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London Unveils New Electric-Powered Black Cabs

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Black taxi cabs (or Hackney carriages, as they're often called) have been a fixture on London's streets for decades. A redesign from the London Taxi Company should ensure they stay that way well into the future. As The Guardian reports, the newly unveiled model of the city's black cab runs on gasoline and electric batteries.

The cabs most Londoners are used to hailing are currently powered by diesel fuel, which releases much more toxic emissions than regular gas. With London facing deadly air pollution levels, city officials are pushing to replace the smog-producers with cleaner modes of transport.

The new cab runs on an electric battery for the first 70 miles of its journey before switching to a fuel reserve for the next 400. (The average cab travels about 120 miles a day.) The London Taxi Company, which will soon rebrand as the London Electric Vehicle Company, plans to have as many as 150 cabs on the road by next year, with the first vehicles debuting in November.

Starting January 1, 2018, Transport for London will require all new taxis in London to be electric or have zero-emissions capabilities. Diesel cabs introduced before the cut-off will be allowed to stay, but after turning 15 they will need to be retired—therefore, the city should be completely diesel-free by 2032.

The black cab isn't the first four-wheeled London icon to receive an earth-friendly update. In 2016, Transport for London launched its inaugural fleet of all-electric double-decker buses, vehicles the agency claimed were the first of their kind.

[h/t The Guardian]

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To Encourage Responsible Trash Disposal, a Startup in Nigeria Pays People for their Waste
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Nigeria is home to more than 180 million people, who produce more than 32 million tons of waste per year and just 20 to 30 percent of this garbage is collected, according to one estimate. To provide Nigerians with incentive to dispose of their trash responsibly, Junks, a Nigerian waste management startup, provides people with the chance to exchange their trash for cash, according to Konbini.

The company offers to pay for items and materials like discarded electronics, glass, plastic, aluminum, books, and clothes. Once purchased, these materials are re-sold to wholesalers and recycling companies, according to Techpoint. Potential users who want to sell their trash are required to register on the startup's website, Junks.ng, and fill out a form with a description of the trash they're selling, along with their asking price and contact information. Once this information is received, representatives from Junks are sent to pick up and pay for the waste.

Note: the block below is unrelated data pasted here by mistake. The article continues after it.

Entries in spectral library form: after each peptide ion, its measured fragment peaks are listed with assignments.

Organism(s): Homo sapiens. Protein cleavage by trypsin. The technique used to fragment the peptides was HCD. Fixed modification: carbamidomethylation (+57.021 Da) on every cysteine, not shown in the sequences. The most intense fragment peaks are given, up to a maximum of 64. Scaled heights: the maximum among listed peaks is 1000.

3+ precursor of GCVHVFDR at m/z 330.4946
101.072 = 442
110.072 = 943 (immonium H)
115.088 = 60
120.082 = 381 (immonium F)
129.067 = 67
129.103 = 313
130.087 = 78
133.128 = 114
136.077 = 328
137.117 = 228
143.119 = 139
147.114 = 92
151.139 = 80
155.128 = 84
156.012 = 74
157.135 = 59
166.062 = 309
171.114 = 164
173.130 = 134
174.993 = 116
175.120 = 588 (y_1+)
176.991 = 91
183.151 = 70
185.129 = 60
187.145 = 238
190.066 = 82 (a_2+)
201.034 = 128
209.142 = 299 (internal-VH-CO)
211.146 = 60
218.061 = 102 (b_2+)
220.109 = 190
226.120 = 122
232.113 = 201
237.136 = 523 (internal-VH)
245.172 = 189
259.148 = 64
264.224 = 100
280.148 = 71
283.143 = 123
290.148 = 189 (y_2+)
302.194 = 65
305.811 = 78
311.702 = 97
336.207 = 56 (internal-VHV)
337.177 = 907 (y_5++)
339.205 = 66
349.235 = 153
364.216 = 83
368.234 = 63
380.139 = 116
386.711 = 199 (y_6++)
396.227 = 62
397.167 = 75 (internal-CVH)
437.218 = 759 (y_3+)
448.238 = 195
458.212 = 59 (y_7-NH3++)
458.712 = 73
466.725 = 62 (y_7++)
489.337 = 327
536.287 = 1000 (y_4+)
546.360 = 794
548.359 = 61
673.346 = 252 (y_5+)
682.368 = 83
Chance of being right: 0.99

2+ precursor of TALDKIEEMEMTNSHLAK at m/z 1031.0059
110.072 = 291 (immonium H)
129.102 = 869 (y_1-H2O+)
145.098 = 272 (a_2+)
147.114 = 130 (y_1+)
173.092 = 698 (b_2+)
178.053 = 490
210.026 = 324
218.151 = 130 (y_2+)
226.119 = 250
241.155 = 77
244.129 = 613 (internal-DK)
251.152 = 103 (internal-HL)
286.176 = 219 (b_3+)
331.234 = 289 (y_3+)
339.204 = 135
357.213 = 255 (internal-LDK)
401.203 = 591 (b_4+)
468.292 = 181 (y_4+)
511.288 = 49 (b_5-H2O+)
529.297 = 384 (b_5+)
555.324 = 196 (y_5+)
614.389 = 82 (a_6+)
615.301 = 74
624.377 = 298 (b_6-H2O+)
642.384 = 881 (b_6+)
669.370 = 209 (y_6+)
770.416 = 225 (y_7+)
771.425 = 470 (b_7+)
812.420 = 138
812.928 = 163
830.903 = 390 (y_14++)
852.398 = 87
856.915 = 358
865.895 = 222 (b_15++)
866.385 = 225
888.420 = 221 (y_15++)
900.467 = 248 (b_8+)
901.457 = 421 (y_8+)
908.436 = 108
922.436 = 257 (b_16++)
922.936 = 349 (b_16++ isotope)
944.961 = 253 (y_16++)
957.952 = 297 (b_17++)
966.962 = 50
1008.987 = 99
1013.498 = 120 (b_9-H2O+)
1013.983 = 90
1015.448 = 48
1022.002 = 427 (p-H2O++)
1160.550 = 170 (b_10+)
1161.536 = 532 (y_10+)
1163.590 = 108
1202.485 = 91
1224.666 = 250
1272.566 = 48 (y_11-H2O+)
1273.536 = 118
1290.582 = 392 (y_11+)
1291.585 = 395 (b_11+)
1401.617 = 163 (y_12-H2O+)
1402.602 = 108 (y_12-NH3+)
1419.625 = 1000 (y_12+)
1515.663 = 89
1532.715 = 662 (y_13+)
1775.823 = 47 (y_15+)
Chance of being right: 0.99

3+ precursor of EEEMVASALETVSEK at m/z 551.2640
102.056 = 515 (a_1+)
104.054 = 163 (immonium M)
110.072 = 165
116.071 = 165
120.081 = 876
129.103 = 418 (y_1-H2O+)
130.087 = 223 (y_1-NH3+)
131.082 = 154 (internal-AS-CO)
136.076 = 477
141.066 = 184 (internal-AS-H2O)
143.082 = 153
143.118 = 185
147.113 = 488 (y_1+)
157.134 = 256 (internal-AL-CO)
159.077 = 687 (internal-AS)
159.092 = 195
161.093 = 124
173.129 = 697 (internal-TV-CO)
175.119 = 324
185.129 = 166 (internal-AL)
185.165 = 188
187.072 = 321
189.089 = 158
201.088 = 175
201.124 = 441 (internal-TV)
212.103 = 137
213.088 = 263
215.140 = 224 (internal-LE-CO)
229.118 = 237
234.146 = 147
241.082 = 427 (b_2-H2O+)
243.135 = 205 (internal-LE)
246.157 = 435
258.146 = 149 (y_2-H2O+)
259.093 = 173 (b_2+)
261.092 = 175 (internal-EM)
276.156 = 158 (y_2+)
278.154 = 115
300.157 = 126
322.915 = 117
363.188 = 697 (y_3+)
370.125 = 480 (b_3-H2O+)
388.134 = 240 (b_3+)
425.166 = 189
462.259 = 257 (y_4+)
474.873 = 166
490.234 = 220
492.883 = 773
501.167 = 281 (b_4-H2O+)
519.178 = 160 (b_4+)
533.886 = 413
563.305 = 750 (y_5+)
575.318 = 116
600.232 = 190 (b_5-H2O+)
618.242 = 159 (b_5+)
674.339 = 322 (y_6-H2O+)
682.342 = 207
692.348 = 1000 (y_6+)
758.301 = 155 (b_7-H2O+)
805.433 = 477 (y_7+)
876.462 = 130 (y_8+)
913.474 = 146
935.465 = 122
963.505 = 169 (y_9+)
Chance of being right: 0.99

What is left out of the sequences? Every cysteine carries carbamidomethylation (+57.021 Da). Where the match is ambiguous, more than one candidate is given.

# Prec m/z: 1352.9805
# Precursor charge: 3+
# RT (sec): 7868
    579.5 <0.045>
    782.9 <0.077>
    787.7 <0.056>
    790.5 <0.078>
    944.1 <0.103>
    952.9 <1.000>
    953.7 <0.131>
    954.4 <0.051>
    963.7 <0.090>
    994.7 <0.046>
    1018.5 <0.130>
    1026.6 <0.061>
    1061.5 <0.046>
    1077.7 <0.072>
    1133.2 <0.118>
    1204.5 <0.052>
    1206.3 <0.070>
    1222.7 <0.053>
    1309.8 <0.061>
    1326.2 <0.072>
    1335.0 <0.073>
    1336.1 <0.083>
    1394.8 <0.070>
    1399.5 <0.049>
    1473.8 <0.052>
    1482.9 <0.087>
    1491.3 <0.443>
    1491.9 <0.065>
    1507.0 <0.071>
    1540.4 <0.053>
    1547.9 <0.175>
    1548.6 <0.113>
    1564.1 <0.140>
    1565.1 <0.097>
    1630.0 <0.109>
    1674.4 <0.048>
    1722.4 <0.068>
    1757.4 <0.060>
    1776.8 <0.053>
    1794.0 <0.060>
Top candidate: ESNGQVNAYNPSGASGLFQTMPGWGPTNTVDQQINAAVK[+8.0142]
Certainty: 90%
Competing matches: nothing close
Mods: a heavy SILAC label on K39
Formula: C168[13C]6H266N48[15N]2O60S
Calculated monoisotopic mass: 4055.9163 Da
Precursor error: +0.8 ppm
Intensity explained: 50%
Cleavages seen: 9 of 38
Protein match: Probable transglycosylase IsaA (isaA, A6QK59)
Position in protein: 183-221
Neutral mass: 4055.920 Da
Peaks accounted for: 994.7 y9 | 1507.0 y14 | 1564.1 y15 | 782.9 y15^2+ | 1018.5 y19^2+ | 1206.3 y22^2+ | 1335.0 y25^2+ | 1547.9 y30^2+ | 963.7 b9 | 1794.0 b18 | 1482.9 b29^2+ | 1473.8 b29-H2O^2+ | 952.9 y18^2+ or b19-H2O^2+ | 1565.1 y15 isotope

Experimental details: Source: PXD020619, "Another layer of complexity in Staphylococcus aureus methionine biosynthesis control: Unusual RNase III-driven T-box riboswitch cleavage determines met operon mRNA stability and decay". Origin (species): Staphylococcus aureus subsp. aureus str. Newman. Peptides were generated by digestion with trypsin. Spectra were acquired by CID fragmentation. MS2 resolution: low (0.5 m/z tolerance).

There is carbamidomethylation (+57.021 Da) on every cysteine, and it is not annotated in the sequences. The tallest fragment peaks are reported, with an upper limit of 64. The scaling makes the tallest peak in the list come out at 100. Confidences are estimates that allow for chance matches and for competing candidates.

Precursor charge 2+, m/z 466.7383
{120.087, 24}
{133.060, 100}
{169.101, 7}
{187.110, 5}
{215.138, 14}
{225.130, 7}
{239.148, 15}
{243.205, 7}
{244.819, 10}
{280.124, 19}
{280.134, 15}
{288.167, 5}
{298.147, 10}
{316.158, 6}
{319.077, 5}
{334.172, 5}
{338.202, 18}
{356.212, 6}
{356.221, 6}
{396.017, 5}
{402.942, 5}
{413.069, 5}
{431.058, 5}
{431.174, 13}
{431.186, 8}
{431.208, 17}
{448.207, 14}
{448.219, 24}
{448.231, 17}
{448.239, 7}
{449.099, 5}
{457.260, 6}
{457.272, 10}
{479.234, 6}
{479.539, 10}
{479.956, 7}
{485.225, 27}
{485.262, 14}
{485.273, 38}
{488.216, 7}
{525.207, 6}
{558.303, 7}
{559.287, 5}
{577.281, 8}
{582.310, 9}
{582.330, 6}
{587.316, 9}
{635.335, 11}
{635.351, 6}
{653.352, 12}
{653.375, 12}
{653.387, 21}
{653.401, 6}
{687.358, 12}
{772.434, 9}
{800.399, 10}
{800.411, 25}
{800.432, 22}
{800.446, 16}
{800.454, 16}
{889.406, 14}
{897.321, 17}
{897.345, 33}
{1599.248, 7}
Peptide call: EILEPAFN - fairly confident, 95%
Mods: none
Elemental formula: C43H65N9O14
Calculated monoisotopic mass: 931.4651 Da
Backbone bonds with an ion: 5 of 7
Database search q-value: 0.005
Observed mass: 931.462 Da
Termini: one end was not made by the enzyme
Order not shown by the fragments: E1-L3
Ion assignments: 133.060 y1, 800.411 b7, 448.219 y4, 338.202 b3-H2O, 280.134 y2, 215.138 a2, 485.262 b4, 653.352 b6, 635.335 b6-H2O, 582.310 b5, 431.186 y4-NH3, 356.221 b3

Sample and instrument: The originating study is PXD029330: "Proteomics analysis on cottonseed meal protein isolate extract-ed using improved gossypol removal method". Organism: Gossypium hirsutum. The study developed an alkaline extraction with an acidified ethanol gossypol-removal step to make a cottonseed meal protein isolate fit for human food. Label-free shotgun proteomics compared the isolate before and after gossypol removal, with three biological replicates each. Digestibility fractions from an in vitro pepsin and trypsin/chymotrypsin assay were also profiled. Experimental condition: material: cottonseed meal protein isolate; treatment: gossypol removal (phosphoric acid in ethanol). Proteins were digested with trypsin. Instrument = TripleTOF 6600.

Computer programmer Bradley Yarrow founded Junks.ng in August 2017. Based in Port Harcourt, the capital of Rivers State, Nigeria, the company currently has just three employees, in addition to Yarrow. That said, the tiny startup appears to be doing big business, judging from a growing list of sold junk—which includes laminating machines, old laptops, and scrap car parts—already listed on Junks.ng.

[h/t Konbini]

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High-Tech Skyscrapers Could be Built with Low-Tech Wood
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When we think of wood construction, we often think of log cabins, tree houses, or the framework of residential properties. But if a new start-up has its way, we might soon be gazing up at 12-story buildings made almost entirely out of Douglas firs.

In a report for CityLab, journalist Amanda Kolson Hurley profiled Portland, Oregon's Lever Architecture, a firm attempting to revitalize wood-based towers that reduce the carbon footprints of conventional buildings. Their offices are located in a four-story property made from wood; their next major project, titled Framework, is expected to be 12 stories and slated to debut in Portland in 2019.

Part of Lever’s goal is to reduce concerns over wooden structures—namely, that they’re prone to fire hazards or might not be structurally sound in an earthquake. Developers use a building material called mass timber, a special type of strengthened wood in which timber panels are glued together to make beams and cross-set layers for walls and floors. Fire tests have shown the mass timber doesn’t ignite easily: It chars, which can insulate the rest of the panel from the heat. Strength testing has shown the layers aren’t easily jostled by outside forces.

Lever’s architects hope that wooden buildings will lessen the environmental impact of commercial towers that use concrete and steel, which are responsible for 10 percent of greenhouse gas emissions during their manufacturing.

Other firms have designs on taller buildings, including one 35-story tower in Paris and a 24-story building in Vienna.

[h/t CityLab]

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